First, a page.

UFC on FX 4: Maynard vs. Guida 6/22/12 Atlantic City, NJ Revel Casino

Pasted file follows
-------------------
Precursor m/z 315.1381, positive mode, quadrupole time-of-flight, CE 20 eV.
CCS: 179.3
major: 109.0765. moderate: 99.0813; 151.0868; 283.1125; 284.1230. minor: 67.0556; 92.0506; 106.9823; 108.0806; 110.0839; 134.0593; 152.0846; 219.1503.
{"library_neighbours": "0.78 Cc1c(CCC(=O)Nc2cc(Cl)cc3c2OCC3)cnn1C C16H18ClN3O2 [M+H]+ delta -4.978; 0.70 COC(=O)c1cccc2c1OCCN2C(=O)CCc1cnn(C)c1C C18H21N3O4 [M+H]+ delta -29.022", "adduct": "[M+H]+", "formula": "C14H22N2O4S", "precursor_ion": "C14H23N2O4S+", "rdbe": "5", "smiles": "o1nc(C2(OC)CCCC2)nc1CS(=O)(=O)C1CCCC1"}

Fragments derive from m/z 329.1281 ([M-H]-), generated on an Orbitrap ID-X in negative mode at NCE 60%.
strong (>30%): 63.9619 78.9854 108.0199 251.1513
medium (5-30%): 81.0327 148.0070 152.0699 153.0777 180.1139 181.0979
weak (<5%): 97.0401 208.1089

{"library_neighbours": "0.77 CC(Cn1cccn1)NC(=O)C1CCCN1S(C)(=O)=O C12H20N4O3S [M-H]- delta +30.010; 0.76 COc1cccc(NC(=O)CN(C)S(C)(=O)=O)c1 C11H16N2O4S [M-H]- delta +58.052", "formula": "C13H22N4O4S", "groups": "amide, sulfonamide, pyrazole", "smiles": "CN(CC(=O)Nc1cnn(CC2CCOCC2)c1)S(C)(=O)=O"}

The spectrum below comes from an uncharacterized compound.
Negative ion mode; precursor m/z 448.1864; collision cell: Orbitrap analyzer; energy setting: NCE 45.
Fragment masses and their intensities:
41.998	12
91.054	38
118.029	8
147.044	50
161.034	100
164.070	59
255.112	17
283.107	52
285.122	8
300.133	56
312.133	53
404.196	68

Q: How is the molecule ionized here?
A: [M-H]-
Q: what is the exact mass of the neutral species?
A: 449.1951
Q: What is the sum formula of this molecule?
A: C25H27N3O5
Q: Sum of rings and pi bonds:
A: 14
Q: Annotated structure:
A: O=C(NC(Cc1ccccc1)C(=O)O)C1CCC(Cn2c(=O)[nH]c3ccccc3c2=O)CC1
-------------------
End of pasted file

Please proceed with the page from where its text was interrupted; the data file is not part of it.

Cub Swanson vs. Ross Pearson R2 4:14. Exciting battle of standup fighters. Swanson normally has good fights, but Pearson seemed a particularly good opponent for him to showcase his entertaining offense against, or perhaps Swanson was just going to show off no matter what. He was certainly the quicker, more fluid and flexible fighter and had by far the vaster arsenal of techniques. Swanson's fancy footwork helped, but tonight he seemed to just be trying to be as flashy he could like a wild man rather than truly setting things up. Pearson, in his second fight since dropping from lightweight to featherweight, had the big size and strength advantage. He was much heavier on his feet and didn't get off as often or as quickly as Swanson, but he was the one who was throwing the combinations, and he was also getting the fight to the ground and working ground and pound. Swanson had a flash knockdown in round 1 with a right hook and landed some impressive shots that somehow didn't even seem to bother Pearson such as a capoeira kick and wicked short elbow. Pearson may have won both rounds due to his takedowns, but he was sloppy last in the 2nd, not controlling Swanson's body, which allowed Swanson to stand out with a minute left. Pearson tried to put the pressure on to secure the round, but came forward into a front kick, two rights and then was KO'd by a left hook he never saw as Swanson turned the corner to evade his charge. Good match.